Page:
Disruption of Bmal1 and Per2 expression in the retinal neurons results in retinal angiogenesis defects

Retinal neurons can partly influence the growth of the retinal vasculature through a light-mediated signaling pathway11. Neurons in the retina are critical for the proper formation of the retinal vessels under physiological and pathological conditions14,15,16,17,18. Retinal neurons can partly influence the growth of the retinal vasculature through a light-mediated signaling pathway11,16,17,18. To determine whether the oscillations in Bmal1 levels have any physiological relevance, we assessed whether retinal angiogenesis is affected by disrupting Bmal1 expression. We used two types of manipulations to change Bmal1 levels, one was changing the light environment and the other was through genetic deletion of Bmal1. Animals were maintained in constant light (LL) or under standard mouse room lighting conditions (LD). At P7.5, typically in the control animals, the superficial vascular plexus grows and extends from the optic nerve head (ONH) and reaches the periphery (Fig. 2k). Though the vessel growth appears to be normal in the LL animals (Fig. 2m), there is a significant increase in the retinal vascular density (Fig. 2l, n). These findings further validate that environmental light significantly alters retinal angiogenesis11.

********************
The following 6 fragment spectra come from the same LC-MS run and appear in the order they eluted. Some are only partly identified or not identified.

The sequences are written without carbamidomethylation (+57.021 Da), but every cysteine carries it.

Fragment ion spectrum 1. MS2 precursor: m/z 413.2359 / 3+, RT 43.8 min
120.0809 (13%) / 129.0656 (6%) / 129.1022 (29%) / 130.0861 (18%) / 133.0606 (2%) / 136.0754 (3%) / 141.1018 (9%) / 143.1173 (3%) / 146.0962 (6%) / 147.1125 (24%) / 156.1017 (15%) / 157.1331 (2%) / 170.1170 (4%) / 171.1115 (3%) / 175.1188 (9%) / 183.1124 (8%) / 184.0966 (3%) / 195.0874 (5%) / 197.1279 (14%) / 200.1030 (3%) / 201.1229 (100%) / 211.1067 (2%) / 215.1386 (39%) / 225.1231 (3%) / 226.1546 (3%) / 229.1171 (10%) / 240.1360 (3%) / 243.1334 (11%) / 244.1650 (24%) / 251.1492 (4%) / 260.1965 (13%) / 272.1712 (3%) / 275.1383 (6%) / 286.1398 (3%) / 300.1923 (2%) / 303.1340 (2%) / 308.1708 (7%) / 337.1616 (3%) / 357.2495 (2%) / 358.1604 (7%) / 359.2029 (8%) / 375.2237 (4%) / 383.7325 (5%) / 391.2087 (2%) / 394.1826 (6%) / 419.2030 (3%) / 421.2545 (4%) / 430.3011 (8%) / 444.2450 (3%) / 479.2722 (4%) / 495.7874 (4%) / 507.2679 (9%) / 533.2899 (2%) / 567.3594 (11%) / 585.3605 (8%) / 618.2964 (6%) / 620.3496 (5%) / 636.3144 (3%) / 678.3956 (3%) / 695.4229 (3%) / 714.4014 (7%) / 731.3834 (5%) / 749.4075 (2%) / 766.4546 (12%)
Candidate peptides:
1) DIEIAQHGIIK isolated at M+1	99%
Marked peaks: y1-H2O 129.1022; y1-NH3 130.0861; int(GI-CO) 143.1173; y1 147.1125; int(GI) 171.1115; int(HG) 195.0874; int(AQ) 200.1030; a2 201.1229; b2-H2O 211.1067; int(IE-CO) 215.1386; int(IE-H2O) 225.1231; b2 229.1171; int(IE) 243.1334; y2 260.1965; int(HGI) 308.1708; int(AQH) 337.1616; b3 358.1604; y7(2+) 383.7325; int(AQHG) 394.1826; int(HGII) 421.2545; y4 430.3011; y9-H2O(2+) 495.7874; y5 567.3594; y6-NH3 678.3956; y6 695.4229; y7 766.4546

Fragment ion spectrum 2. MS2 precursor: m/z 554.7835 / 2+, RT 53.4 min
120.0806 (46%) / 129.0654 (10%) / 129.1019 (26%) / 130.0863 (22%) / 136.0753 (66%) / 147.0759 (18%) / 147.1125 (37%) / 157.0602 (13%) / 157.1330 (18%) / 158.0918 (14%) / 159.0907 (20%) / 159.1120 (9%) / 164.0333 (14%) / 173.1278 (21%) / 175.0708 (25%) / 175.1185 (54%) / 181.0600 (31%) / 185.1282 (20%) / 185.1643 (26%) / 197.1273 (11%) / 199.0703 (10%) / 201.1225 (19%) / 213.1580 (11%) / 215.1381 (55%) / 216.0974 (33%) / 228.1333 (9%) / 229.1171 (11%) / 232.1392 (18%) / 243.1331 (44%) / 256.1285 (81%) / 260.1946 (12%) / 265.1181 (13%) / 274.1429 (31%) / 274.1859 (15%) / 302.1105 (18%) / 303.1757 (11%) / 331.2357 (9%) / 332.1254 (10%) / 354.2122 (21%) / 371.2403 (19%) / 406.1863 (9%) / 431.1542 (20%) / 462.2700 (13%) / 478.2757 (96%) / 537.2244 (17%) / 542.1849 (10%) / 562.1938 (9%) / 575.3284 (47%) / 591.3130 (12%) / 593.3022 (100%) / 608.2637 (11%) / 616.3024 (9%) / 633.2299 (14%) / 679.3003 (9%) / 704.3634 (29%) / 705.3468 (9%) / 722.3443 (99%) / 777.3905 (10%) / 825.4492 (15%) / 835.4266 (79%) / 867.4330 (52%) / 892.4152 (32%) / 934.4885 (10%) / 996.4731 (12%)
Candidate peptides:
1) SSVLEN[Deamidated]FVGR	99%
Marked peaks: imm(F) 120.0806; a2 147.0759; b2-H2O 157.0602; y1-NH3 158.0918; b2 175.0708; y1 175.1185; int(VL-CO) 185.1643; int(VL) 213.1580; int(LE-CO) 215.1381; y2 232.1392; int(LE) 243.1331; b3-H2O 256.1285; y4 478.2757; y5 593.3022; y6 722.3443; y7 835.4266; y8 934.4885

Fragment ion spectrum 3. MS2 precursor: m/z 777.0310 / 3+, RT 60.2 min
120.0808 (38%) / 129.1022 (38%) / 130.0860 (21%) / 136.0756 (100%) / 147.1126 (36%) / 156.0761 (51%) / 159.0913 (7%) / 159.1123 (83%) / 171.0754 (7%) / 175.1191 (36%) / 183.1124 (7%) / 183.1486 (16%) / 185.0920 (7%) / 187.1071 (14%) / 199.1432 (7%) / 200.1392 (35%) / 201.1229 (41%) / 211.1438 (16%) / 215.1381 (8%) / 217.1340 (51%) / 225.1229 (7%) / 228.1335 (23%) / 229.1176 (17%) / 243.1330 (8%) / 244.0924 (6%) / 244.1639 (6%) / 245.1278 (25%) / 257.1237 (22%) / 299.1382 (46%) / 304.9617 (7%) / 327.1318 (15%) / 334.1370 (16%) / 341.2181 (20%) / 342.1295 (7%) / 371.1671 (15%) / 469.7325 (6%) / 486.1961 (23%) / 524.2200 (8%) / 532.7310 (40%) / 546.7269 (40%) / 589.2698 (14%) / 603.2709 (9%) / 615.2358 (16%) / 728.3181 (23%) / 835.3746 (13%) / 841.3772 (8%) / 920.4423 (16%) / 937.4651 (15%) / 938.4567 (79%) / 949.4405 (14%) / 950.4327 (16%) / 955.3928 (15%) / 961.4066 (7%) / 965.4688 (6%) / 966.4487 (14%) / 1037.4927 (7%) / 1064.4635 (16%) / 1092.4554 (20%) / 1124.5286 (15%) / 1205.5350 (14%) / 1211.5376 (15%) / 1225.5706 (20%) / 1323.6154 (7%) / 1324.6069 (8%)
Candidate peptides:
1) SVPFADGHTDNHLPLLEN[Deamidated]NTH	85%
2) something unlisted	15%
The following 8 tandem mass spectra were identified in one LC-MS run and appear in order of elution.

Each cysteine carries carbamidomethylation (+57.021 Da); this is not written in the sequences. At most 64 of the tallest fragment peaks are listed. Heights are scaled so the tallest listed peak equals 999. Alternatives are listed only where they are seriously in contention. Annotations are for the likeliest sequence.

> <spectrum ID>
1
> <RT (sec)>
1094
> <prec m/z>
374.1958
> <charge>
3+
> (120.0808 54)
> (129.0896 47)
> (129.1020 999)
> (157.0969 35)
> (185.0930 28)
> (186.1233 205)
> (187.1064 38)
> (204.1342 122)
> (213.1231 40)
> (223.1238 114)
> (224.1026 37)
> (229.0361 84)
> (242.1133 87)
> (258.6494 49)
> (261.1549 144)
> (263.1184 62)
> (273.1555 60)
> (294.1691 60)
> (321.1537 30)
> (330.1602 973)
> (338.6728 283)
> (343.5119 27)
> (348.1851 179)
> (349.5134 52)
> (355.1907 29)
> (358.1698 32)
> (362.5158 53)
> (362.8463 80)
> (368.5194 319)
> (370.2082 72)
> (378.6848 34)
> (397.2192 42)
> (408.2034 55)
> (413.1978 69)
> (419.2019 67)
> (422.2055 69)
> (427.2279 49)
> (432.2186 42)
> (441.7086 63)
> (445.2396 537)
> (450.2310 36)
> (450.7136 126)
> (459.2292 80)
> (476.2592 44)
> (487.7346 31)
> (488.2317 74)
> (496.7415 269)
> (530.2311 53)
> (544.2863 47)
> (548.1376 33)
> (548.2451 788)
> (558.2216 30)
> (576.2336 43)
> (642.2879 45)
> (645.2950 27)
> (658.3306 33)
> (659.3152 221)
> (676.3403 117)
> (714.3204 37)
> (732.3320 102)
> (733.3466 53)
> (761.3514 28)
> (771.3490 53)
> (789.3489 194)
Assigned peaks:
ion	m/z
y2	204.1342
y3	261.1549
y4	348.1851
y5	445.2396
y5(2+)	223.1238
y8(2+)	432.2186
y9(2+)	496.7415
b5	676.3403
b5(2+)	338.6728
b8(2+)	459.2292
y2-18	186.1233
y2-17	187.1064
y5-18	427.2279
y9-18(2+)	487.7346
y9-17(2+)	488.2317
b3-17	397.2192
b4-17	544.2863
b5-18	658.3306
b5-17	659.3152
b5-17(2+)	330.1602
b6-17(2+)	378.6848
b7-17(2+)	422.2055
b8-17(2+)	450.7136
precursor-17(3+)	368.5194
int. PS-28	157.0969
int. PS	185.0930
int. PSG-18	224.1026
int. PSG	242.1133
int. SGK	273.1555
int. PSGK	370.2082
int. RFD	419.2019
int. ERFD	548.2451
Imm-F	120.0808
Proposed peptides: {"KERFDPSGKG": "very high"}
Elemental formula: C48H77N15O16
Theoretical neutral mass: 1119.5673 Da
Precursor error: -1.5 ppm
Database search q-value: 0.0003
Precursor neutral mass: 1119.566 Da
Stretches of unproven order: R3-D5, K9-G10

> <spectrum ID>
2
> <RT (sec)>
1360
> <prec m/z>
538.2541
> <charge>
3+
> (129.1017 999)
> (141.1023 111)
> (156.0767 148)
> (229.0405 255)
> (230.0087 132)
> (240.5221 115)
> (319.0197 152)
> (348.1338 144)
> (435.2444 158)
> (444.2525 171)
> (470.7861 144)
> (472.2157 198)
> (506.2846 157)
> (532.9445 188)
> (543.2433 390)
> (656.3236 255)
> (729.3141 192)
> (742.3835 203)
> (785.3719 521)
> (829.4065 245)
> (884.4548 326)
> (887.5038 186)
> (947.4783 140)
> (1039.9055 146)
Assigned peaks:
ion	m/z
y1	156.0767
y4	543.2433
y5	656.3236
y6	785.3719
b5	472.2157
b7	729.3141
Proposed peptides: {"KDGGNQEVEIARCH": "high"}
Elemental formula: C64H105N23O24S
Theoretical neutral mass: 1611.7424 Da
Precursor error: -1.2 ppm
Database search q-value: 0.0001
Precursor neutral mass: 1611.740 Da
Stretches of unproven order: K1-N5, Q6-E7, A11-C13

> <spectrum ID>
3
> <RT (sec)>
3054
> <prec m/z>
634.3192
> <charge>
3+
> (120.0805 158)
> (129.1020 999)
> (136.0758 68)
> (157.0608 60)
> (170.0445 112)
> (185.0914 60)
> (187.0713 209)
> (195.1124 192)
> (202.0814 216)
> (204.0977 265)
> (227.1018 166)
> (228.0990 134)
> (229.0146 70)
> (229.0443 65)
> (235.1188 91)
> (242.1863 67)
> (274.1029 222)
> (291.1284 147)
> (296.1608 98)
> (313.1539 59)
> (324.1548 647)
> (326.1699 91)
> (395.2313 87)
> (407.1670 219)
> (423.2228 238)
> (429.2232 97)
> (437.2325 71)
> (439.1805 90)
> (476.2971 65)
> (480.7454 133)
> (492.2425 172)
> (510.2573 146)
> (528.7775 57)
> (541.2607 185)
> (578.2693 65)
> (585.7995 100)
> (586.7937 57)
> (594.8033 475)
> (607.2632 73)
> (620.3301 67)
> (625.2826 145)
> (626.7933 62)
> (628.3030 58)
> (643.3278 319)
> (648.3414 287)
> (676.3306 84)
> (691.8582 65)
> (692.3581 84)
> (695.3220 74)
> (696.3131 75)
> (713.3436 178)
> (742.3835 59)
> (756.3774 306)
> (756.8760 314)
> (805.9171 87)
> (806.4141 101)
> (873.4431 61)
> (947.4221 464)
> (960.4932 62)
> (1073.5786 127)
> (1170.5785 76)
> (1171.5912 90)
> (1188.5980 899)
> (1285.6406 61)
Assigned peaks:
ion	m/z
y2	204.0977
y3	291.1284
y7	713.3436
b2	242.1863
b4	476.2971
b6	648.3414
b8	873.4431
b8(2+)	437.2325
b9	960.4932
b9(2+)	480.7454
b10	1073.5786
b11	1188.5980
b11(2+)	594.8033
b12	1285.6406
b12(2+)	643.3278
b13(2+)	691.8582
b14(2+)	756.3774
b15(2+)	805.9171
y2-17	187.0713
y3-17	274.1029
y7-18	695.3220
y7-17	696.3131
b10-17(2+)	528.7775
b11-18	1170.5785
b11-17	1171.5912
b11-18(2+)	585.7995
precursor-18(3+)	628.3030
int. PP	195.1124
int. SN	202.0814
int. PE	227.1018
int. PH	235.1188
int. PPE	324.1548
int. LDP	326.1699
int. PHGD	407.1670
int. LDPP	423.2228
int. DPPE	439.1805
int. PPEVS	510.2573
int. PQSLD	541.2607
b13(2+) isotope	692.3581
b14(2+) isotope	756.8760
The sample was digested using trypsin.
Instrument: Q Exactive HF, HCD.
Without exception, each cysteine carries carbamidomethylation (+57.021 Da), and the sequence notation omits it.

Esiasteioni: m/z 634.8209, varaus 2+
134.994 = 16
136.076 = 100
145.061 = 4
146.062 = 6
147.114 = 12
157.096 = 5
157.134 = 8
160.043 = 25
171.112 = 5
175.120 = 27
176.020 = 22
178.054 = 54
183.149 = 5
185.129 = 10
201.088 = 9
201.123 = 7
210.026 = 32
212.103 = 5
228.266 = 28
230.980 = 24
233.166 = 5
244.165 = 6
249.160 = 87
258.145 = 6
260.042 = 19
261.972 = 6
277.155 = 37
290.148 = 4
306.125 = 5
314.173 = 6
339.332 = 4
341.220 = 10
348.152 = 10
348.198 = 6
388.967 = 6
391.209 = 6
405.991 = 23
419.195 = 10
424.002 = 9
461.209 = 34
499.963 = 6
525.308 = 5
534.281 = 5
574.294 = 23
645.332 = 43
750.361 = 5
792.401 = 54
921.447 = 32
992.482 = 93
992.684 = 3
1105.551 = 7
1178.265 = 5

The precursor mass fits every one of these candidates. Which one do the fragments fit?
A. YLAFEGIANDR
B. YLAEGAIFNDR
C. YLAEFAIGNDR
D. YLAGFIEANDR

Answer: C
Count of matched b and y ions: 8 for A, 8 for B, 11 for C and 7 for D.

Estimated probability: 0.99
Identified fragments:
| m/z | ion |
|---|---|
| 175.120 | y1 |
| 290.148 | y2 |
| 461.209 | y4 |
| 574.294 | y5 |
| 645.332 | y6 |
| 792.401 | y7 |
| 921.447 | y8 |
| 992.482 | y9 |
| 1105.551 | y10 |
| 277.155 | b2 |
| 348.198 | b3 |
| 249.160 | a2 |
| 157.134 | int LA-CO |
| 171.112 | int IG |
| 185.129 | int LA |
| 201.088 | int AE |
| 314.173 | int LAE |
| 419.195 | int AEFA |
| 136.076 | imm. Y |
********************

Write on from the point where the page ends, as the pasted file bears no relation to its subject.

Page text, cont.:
Fig. 2: Bmal1 and Per2 have opposing effects on developmental angiogenesis.
figure 2

a, c, f, h, k, m Retinal flat mounts labeled for endothelial cells with isolectin IB4. b, d, g, i, l, n represent higher magnification images of boxed regions to illustrate differences in vessel density at P7.5. Bmal1FL/FL; Chx10Cre animals show a significant increase in vessel density in the remodeling area (b, d, e), whereas Per2FL/FL; Chx10Cre animals show a significant decrease in vessel density (g, i, j) when compared to Bmal1FL/FL and Per2FL/FL controls, respectively. kp Pups raised in constant light from ~E15-P7.5 exhibit significant vessel hypertrophy compared to the controls (l, n, o). Vessel migration is unaffected in the retina of the LL animals (p). a’–o’ Representative isolectin stained images of Bmal1FL/FL (a’, b,’ c’), Bmal1FL/FL; Chx10Cre (d’, ef’), Per2FL/FL (j’, k,’ l’) and Per2FL/FL; Chx10Cre (m’, n,’ o’) from superficial (a’, d’, j', m'), Intermediate (b’, e’, k', n'), and deep layer (c’, f’, l', o'). (g’, h’, i’, p’, q’, r’) quantification of vessel density in Bmal1 (g’, h’, i’) and Per2 mutants (p’, q’, r’). Note that only the superficial layer is affected in the Bmal1FL/FL; Chx10Cre animals at P20.5 while only the deeper layer is significantly altered in the Per2FL/FL; Chx10Cre animals. Significance was determined using a two-tailed t-test. Error bars represent SEM. n = 3–11. The scale bar on flat mounts and field images are 800 µm (a) and 50 µm (b), respectively.